On the road again! We took a short road trip last week to the Boothbay Railway Museum. Totally cool! The museum is about 35 minutes from here. In the summer you can also hit up Red's on Rt 1 in Wiscasset. Anytime of year you can go to the Coastal Maine Botanical Gardens or take a drive on Ocean Point Dr. Add in a tour around Southport Island and the Maine State Aquarium and you've got more than a day's adventure in store!

Take a look - the model railroad is worth the trip in and of itself!

loading up the coal
Loading up with coal

Boothbay Railway Museum narrow gauge train
Narrow gauge train at Boothbay Railway Museum

Boothbay Railway Museum covered bridge with train
Covered bridge
Boothbay Railway Museum train crossing
At the crossing

Model Railroad - check out the guy fishing in the pond!
Model railroad at Boothbay Railway Museum
Model railroad lighthouse

Need a distributor cap? This old timey gas station has one!

Hey! Look at that - that old watch keeps good time!

It's not a day out if Rock doesn't get into a fun photo!
lobster roll at Red's in Wiscasset
Lobster roll at Red's

White Cedar Inn Bed and Breakfast 178 Main Street Freeport, Maine 04032

Monday, October 14, 2013

Gorgeous Autumn Colors

No purpose to this post other than to show you some fabulous fall foliage from this weekend! But isn't that a good enough reason?

Swamp maples fall foliage
View from upstairs

swamp maple foliage
Gorgeous view from an upstairs window

angel hair milkweed seeds
Angel hair

Damariscotta Lake foliage
Damariscotta Lake

Last pollen of the summer

Along the road

Rt 1 Waldoboro

White Cedar Inn Bed and Breakfast 178 Main Street Freeport, Maine 04032

Wednesday, September 11, 2013

Angel Food Trifle with Lime Raspberry

Angel food cake raspberries whipped cream
Angel food with lime raspberries

Some days you just need a little something bright and cheery to top off your day (or, in our case, start your day)!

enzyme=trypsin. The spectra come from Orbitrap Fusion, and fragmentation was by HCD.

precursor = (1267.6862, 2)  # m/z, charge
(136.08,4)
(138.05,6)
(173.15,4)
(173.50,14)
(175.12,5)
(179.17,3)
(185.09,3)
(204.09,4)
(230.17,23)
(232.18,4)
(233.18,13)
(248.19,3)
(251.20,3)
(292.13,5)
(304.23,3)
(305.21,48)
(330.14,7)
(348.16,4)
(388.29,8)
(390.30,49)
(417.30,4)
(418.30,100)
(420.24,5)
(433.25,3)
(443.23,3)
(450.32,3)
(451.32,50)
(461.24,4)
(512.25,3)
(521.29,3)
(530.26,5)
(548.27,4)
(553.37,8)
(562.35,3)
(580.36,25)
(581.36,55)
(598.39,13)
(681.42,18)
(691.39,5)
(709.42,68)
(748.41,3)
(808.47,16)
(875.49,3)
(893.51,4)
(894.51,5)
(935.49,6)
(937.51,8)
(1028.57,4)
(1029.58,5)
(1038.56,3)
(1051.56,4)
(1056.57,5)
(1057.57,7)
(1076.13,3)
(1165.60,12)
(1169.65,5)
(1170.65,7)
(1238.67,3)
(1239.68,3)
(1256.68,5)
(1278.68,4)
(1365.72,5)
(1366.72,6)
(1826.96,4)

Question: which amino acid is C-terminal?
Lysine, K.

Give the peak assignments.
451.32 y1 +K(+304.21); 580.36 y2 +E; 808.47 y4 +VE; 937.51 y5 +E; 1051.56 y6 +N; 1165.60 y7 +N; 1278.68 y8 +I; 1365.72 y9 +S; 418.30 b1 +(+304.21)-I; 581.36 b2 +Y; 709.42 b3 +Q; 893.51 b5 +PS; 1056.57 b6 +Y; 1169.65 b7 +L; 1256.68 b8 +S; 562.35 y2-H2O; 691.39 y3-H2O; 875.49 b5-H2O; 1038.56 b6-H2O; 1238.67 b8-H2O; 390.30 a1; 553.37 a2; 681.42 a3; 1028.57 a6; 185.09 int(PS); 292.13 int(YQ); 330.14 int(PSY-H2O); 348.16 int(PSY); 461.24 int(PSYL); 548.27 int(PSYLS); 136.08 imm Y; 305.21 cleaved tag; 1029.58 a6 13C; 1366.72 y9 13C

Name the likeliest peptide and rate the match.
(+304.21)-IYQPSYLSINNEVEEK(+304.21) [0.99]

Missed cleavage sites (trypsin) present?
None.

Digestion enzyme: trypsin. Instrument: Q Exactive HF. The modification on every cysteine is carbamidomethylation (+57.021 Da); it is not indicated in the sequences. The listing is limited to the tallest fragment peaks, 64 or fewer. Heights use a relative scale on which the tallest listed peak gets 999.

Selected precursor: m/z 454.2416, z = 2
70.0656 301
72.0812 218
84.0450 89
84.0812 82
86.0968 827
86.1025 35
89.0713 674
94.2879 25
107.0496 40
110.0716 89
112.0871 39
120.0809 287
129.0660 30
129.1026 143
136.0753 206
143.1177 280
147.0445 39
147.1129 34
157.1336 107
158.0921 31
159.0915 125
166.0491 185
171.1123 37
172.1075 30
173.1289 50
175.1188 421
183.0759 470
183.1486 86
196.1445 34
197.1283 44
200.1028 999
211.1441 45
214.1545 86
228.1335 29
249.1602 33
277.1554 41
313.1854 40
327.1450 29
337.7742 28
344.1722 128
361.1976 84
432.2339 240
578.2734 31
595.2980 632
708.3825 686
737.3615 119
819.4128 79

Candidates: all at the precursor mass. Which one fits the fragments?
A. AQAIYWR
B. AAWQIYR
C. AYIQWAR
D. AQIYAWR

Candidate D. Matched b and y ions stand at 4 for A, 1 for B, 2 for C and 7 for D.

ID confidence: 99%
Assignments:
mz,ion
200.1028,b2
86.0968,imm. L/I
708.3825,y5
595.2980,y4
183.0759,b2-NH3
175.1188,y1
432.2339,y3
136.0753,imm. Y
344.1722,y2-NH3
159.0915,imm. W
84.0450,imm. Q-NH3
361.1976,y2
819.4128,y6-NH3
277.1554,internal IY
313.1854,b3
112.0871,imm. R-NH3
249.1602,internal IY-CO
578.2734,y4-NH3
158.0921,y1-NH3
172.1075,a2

Angel food cake (make your own or shortcut with a boxed mix or store bought cake)
2 cups raspberries
1 tbsp sugar for raspberries
1/4 c sugar for whipped cream
1 tsp lime zest
A sprinkle more lime zest for the topping
1 c heavy or whipping cream
1/4 c sour cream

How to:

I made the angel food cake in loaf pans. To serve 12 took 1 loaf. For the photo I used a martini glass but we served the trifle in 6 oz dessert cups.

Cut angel food cake into bite-size chunks. (MUCH easier to do this if the angel food cake is frozen.) 

Side note - have you ever tried to cut angel food cake? It's like cutting marshmallows. Yikes! That's why I found it easier the second time to cut the cake while it was frozen. Try not to hold on too tightly while cutting, the cake compresses very easily! Use a gentle, sawing motion with a serrated bread knife.

Mash the raspberries with a fork and toss with 1 tbsp sugar and lime zest. Let sit. (You can also hit the mash with some lime juice.)

Using a cold, metal mixing bowl whip the heavy cream, sour cream, 1/4 c of sugar until soft peaks form. Keep the bowl in the fridge until you are ready to do the mixing.

Distribute the cake among the dessert cups, top with mashed raspberries, add whipped cream and sprinkle lightly with lime zest. (I added blueberries because it's Maine!)

Let your guests know it's not a bowl of white bread but angel food cake. We got a few odd looks until I mentioned it was cake. ;-)

Use the juice from the lime for a margarita!

White Cedar Inn Bed and Breakfast 178 Main Street Freeport, Maine 04032

Tuesday, July 23, 2013

Red, White and Blueberries

watermelon gelatin
Red, White and Blueberry

A cool, refreshing summer treat made with vanilla panna cotta, watermelon and blueberries!

Ingredients: 8 medium servings

White layer -
1 pint heavy cream
2 tbsps sugar
1/2 tsp vanilla extract
1 pkg gelatin

Red layer - 

2 cups pureed seedless watermelon (to set up properly do not run blender on high or overly aerate mixture)
1/4 c sugar
1 tbsp lemon juice
1 pkg gelatin

Blue layer - 

1 cup blueberries
2 tbsps sugar
1/2 tsp vanilla extract
1 tbsp lemon juice

How to - Start early in the morning or make up the night before, all the layers need time to set up.

For the white layer -